The constitutionality of Digital Service Tax raises many questions each of which could be the subject of separate articles. This article on the other hand, deals with another subject: We will seek to find an answer to the question of whether it is legally possible to collect Digital Service Tax in 2020, due to the tax not having recognized in Table C of the Government Budget for 2020 as government’s income (The Act numbered 7197 on Central Government Budget for 2020, “the Budget Act”). In other words, our purpose is to challenge the legal compliance of the Digital-Service-Tax-related administrative actions of tax offices and the Ministry of Treasury and Finance. These actions could include collecting tax forms, conducting tax assessments, accruing and collecting the tax.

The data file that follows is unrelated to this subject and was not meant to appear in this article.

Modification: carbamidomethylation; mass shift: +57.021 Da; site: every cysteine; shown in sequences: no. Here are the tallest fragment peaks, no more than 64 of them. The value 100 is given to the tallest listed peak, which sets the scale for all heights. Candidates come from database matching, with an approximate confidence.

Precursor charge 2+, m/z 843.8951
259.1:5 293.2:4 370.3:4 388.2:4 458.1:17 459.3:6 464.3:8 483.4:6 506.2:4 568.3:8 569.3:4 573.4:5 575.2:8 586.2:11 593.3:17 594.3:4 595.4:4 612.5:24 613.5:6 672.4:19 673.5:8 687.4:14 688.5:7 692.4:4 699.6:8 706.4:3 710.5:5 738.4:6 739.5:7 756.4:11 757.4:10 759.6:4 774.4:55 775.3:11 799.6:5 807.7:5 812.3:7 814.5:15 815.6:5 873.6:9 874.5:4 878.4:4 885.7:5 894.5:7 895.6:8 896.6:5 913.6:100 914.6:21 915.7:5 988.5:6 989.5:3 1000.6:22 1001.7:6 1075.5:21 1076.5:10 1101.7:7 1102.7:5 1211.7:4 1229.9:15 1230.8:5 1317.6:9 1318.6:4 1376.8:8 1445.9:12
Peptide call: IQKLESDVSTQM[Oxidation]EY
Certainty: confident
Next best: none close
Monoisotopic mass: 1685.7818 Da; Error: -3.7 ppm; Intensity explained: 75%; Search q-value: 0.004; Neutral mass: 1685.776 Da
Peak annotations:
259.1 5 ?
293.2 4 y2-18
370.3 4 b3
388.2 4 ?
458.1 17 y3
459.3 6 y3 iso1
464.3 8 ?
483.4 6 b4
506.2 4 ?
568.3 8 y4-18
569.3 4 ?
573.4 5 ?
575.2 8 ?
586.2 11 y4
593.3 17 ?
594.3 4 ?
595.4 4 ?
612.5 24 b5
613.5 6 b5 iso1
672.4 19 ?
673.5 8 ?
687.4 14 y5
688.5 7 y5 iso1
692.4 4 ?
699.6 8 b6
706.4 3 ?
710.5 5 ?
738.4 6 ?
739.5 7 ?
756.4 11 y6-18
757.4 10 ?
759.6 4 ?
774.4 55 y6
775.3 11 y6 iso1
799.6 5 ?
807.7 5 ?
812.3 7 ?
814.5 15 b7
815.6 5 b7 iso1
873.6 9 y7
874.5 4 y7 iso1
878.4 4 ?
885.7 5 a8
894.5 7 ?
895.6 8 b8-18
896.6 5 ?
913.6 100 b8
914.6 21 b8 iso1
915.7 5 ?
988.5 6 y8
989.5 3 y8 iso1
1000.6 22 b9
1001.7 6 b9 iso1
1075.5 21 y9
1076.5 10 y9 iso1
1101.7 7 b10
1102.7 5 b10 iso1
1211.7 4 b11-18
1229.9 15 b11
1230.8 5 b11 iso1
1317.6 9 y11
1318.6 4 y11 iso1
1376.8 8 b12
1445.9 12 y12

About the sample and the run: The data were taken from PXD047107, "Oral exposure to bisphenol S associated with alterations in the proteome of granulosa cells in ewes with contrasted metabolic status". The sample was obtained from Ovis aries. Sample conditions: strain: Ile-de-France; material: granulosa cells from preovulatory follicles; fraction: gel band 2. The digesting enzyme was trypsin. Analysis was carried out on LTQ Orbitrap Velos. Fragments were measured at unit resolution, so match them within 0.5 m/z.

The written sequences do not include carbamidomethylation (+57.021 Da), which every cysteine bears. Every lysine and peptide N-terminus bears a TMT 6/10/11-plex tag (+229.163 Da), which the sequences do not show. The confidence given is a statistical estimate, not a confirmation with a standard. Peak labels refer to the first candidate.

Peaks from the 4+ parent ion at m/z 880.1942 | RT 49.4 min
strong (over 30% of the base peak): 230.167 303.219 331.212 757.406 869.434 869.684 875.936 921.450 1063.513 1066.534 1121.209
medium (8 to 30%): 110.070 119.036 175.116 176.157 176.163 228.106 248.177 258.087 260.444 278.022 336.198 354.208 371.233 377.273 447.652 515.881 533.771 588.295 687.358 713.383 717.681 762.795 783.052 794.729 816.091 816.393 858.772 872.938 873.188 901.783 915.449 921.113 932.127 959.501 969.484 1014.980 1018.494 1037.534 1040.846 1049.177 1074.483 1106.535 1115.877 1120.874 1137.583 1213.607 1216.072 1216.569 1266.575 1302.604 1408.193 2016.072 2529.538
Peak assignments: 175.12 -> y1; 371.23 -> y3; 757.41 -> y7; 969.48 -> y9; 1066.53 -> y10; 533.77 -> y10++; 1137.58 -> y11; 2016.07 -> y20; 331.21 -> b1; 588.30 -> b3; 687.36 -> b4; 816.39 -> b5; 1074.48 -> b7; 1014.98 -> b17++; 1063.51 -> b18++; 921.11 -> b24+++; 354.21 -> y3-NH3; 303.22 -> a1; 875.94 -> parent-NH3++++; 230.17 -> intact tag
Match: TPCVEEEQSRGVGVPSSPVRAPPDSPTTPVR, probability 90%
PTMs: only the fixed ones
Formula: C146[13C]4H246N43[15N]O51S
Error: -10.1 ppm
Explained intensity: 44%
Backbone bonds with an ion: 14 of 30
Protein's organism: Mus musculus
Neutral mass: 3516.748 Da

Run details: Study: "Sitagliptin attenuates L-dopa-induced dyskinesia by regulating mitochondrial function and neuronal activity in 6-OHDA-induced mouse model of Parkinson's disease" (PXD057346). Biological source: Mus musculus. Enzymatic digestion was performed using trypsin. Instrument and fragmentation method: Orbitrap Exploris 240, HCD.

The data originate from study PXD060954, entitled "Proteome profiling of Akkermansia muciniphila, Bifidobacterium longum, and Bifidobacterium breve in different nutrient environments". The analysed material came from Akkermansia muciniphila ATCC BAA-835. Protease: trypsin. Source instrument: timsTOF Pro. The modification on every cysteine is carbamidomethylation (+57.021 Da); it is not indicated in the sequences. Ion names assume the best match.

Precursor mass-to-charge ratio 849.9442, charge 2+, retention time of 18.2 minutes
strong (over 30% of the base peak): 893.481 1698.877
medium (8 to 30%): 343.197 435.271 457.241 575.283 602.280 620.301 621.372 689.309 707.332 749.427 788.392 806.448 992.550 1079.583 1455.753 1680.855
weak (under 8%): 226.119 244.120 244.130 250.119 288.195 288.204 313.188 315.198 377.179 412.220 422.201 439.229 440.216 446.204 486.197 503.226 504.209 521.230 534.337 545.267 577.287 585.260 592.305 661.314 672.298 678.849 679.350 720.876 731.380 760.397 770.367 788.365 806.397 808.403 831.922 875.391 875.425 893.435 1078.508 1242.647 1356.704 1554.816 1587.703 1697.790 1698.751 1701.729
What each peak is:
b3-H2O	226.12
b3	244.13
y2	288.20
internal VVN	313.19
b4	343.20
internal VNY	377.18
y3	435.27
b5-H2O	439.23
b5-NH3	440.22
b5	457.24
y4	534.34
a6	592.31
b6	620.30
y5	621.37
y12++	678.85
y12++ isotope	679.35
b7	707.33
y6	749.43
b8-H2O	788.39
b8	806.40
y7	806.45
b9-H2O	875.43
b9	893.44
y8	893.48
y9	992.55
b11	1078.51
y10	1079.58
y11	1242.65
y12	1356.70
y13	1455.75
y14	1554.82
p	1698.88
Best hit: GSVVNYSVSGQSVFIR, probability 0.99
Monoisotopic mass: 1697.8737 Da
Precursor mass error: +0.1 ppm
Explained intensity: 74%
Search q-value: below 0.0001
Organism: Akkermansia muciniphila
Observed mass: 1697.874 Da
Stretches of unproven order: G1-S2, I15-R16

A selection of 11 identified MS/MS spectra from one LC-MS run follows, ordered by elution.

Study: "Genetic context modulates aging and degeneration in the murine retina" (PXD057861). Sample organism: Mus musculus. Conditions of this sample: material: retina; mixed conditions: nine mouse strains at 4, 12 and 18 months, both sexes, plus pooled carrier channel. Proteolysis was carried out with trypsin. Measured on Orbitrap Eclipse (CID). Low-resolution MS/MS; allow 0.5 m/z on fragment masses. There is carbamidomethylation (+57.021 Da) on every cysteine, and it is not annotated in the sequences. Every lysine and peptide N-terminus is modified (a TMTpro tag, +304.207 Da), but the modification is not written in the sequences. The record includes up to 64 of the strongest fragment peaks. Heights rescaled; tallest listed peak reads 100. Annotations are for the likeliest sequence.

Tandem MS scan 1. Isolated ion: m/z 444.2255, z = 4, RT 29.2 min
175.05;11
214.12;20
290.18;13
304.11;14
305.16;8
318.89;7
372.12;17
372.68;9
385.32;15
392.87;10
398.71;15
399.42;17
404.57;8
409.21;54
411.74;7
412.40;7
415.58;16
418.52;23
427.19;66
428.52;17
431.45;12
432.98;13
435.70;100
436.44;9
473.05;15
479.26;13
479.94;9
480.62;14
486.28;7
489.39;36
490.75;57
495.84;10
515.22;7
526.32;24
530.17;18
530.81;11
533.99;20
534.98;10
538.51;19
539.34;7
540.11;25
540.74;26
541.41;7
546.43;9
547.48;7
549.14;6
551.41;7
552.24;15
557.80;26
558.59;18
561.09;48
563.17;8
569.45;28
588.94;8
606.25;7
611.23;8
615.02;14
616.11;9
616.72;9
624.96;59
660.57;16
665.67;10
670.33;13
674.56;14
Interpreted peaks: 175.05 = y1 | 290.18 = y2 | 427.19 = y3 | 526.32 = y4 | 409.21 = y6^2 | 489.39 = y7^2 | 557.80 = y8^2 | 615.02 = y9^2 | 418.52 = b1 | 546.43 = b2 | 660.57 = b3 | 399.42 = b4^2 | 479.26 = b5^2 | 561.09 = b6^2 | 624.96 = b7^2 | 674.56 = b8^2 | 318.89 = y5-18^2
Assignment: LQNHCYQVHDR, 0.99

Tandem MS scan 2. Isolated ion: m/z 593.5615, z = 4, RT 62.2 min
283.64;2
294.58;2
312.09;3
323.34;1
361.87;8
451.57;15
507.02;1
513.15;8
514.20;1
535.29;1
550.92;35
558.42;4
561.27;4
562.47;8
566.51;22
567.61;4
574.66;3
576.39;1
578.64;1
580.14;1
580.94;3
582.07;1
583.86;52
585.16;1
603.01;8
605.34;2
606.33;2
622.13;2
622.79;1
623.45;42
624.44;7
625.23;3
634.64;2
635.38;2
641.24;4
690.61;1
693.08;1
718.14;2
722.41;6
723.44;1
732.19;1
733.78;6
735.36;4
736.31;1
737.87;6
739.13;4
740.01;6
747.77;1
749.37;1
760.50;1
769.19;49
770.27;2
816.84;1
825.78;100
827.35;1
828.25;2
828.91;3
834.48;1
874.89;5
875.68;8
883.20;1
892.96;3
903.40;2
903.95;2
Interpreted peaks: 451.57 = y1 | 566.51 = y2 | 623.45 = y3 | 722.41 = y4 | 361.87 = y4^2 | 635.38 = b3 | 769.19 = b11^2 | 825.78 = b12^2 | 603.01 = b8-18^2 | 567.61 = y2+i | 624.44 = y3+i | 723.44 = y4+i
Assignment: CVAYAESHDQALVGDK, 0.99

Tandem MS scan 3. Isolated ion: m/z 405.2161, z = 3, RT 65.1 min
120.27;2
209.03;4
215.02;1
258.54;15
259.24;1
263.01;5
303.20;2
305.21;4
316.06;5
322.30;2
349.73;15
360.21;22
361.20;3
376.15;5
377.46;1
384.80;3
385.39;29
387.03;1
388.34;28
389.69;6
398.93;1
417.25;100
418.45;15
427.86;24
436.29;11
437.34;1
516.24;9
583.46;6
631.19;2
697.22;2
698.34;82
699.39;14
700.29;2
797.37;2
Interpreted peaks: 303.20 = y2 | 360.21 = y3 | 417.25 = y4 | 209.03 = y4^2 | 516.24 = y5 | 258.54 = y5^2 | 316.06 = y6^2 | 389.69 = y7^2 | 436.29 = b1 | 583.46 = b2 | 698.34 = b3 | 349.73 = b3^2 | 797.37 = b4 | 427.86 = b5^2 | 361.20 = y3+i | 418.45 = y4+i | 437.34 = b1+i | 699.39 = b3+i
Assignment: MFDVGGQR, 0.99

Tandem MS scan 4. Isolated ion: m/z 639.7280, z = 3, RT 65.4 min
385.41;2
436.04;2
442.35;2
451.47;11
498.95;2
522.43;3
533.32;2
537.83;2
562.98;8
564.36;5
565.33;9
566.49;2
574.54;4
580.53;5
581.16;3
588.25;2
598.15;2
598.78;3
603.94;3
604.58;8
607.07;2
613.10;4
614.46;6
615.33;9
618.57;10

What is the function of Table C in the budget laws?
The Turkish tax scholars argue that a prior permission must be granted in the budget in order to impose a particular tax in any fiscal year. As per this principle, it is not possible to collect a tax that is not specified as an income item for the government or any other relevant authority in the budget law. From a high level, there should generally be two criteria that are met for any particular tax to be collected in a given fiscal year: First, the tax must be levied based on law (the legality principle of taxes). Second, the authority that will collect the tax (be it a central government or an administrative body which is a separate public entity) must be authorized as per the budget law to collect the tax. Related to this second criterion: Such authorization is granted by the Budget Act which lists the taxes and the corresponding authorizations in its table C.